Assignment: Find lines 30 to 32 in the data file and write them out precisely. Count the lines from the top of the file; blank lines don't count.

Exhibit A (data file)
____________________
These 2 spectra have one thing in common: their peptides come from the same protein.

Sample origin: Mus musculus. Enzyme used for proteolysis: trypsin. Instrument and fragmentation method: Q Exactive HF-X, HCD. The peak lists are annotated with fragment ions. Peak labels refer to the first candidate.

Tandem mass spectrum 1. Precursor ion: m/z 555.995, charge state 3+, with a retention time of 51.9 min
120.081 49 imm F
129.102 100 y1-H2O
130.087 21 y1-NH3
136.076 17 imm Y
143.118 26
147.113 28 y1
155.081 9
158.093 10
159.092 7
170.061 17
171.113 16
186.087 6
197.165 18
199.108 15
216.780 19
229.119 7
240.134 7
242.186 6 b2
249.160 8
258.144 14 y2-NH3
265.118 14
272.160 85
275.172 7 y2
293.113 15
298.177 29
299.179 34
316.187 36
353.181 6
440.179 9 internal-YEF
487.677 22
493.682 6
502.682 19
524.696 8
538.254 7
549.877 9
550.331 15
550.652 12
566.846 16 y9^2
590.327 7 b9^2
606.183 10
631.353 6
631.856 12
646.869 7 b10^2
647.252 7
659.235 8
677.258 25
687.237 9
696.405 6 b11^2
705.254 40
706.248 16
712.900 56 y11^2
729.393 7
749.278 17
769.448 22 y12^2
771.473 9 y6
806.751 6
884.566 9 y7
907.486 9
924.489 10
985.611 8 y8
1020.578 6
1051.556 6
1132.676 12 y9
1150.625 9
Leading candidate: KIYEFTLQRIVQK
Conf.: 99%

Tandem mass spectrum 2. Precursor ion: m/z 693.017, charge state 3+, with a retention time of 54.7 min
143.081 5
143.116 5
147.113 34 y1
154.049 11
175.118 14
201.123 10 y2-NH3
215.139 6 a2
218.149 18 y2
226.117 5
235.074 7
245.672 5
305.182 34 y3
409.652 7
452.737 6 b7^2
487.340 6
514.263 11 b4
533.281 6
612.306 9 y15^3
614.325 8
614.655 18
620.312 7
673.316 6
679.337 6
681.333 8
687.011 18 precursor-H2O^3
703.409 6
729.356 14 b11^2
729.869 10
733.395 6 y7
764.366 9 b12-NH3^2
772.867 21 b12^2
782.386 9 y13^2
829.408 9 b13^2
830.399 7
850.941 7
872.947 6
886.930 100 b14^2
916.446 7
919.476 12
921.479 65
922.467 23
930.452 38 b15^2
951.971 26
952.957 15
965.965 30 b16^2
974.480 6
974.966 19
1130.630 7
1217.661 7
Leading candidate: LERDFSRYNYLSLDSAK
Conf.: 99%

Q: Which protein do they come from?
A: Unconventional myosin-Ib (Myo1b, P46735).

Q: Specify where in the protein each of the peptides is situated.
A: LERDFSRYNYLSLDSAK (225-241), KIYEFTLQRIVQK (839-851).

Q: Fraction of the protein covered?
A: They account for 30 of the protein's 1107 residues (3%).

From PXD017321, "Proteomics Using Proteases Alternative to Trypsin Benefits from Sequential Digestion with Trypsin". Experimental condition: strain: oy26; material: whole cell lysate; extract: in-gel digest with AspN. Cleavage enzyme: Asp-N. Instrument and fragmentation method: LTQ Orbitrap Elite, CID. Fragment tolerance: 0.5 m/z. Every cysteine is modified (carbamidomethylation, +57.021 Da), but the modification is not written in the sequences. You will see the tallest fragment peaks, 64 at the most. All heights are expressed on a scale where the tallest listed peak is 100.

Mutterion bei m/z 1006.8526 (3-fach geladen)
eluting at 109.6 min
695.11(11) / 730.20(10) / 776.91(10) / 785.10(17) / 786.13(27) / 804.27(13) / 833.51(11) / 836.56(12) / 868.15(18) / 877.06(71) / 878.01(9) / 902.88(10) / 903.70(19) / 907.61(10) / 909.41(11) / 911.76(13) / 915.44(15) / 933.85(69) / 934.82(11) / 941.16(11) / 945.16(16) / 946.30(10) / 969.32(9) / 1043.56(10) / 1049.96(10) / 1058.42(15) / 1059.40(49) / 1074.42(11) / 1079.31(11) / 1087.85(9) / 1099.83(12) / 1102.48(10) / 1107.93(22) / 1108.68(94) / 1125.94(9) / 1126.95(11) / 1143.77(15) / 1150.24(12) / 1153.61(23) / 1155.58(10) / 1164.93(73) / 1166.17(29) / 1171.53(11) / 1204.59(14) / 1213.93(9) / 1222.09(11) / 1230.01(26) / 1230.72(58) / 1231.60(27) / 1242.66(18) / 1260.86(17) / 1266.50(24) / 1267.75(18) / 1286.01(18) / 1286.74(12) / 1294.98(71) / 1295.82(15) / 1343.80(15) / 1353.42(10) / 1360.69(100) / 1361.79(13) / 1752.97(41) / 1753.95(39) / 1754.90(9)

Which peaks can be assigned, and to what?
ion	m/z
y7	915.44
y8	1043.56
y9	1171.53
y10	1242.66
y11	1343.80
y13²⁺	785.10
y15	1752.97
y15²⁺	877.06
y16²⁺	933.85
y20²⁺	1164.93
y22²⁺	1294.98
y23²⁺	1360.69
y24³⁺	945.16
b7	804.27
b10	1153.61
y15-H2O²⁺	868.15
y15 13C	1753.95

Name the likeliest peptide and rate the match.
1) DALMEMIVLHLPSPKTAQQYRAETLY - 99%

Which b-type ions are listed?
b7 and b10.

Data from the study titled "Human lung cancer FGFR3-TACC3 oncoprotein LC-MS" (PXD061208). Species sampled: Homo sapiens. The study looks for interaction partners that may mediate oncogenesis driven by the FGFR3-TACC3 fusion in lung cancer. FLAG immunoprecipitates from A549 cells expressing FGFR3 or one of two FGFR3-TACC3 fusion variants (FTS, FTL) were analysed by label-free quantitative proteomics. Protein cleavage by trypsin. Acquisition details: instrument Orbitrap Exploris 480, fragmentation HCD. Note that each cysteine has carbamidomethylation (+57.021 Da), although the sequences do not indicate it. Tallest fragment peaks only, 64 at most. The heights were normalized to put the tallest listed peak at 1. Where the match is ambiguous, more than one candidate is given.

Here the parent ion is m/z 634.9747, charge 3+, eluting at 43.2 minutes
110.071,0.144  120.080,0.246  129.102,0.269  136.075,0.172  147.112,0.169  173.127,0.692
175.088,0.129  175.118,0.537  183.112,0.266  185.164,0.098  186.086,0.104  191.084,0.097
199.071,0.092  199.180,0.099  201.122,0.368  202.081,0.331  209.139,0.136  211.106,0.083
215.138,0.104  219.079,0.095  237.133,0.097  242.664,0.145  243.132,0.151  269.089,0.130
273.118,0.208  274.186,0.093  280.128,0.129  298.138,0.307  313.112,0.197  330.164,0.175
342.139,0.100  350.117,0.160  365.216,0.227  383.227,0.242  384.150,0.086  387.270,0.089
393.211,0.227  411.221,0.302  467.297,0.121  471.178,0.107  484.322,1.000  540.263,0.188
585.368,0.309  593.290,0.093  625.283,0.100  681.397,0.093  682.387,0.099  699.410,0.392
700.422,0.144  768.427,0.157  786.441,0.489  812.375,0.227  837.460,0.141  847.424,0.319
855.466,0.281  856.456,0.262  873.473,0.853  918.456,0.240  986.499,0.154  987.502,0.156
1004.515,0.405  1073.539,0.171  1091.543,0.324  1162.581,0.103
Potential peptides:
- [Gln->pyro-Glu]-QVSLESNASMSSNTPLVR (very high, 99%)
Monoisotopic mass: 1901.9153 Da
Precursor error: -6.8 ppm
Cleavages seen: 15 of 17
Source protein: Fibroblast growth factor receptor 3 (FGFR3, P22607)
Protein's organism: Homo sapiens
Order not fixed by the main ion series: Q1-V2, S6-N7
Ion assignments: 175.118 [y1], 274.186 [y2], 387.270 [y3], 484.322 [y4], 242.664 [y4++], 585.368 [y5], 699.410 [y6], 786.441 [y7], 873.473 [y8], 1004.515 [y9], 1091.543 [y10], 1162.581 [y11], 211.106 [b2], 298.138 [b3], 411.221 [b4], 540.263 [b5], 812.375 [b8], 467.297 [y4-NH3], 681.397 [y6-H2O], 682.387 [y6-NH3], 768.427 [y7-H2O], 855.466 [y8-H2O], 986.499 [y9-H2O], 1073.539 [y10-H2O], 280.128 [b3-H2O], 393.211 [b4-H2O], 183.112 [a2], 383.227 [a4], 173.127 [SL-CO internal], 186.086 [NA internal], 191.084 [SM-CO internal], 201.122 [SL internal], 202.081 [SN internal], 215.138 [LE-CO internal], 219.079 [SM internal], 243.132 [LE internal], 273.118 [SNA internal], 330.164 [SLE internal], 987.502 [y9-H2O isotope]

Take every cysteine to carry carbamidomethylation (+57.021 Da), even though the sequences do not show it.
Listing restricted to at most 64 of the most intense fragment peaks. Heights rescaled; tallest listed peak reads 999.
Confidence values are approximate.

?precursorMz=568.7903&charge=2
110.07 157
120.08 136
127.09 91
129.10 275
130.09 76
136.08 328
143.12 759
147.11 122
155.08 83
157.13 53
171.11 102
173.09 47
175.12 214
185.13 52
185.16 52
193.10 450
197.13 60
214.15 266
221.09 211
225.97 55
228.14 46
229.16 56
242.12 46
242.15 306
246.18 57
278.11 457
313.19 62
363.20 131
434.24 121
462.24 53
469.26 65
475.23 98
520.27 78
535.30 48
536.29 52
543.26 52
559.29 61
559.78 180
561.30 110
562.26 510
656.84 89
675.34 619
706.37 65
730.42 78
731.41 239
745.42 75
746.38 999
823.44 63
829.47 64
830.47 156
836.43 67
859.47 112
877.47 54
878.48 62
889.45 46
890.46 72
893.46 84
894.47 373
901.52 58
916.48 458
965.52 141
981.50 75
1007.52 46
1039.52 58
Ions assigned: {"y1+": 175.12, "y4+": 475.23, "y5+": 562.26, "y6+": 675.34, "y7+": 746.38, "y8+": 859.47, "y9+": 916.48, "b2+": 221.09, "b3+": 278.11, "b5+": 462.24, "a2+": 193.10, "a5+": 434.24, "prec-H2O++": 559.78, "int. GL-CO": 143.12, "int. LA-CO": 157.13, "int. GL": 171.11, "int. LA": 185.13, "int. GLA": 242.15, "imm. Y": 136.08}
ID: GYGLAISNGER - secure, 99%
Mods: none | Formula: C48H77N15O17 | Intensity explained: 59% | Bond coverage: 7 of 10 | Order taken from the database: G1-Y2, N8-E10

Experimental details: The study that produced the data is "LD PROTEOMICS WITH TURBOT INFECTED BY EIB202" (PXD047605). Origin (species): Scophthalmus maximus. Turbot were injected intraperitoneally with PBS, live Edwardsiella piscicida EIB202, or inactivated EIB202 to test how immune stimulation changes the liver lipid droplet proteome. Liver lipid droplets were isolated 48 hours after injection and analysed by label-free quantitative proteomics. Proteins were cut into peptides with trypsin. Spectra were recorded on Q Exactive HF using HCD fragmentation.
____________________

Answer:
316.187 36
353.181 6
440.179 9 internal-YEF